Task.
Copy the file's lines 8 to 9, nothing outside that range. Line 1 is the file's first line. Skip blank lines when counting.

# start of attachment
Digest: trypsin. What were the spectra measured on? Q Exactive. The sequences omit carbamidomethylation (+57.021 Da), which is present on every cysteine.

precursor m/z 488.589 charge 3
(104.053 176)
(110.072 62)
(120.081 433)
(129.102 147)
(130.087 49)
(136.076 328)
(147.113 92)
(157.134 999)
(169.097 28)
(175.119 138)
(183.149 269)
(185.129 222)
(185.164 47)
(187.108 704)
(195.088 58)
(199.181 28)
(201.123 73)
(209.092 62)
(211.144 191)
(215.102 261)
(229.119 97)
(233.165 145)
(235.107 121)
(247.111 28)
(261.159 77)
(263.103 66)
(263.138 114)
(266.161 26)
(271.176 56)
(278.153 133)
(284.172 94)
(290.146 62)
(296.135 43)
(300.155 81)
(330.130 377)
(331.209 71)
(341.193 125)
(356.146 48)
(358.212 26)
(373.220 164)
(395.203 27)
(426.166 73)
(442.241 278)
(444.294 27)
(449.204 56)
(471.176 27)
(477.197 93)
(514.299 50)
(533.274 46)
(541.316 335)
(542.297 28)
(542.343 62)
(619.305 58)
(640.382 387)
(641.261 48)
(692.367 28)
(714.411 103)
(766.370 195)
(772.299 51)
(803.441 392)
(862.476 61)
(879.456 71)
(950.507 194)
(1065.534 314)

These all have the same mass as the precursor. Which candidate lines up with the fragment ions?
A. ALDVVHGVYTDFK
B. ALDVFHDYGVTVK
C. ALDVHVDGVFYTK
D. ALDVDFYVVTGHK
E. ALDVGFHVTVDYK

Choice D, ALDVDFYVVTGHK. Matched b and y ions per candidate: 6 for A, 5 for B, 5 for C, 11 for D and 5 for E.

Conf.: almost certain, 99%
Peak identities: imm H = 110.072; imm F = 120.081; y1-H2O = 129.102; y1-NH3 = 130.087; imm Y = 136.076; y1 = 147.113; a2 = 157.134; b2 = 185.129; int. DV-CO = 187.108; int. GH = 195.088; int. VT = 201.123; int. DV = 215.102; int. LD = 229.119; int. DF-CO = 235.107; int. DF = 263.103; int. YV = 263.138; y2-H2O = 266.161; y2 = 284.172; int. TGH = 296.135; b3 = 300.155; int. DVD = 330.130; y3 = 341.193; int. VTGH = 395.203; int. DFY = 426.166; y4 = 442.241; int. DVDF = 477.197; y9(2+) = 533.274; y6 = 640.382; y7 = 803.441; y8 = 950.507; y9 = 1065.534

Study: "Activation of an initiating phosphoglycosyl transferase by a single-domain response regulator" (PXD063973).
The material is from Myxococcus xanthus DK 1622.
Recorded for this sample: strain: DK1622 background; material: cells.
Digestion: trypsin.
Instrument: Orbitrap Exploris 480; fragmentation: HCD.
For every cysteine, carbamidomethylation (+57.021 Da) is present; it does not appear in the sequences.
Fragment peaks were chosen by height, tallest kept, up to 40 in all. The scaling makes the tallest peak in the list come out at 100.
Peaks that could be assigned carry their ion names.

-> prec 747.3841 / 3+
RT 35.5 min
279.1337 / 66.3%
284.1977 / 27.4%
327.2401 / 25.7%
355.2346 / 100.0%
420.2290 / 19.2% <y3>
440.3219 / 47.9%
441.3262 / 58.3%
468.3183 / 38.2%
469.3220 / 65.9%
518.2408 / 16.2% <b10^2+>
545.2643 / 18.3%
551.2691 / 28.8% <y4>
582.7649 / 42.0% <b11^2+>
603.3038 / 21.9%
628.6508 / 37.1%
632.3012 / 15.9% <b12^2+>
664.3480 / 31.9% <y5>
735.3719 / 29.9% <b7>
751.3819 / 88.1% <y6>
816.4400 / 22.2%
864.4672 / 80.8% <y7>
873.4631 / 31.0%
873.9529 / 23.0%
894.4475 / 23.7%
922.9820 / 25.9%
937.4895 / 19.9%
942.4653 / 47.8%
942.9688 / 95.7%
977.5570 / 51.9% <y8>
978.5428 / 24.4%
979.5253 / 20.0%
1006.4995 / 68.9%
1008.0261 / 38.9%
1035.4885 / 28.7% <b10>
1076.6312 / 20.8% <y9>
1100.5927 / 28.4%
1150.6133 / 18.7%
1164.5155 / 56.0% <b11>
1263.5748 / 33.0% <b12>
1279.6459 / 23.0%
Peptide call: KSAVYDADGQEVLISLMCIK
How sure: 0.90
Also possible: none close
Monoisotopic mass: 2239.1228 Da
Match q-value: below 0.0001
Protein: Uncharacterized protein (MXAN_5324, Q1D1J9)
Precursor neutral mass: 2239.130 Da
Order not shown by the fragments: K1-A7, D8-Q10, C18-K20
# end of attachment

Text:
(136.076 328)
(147.113 92)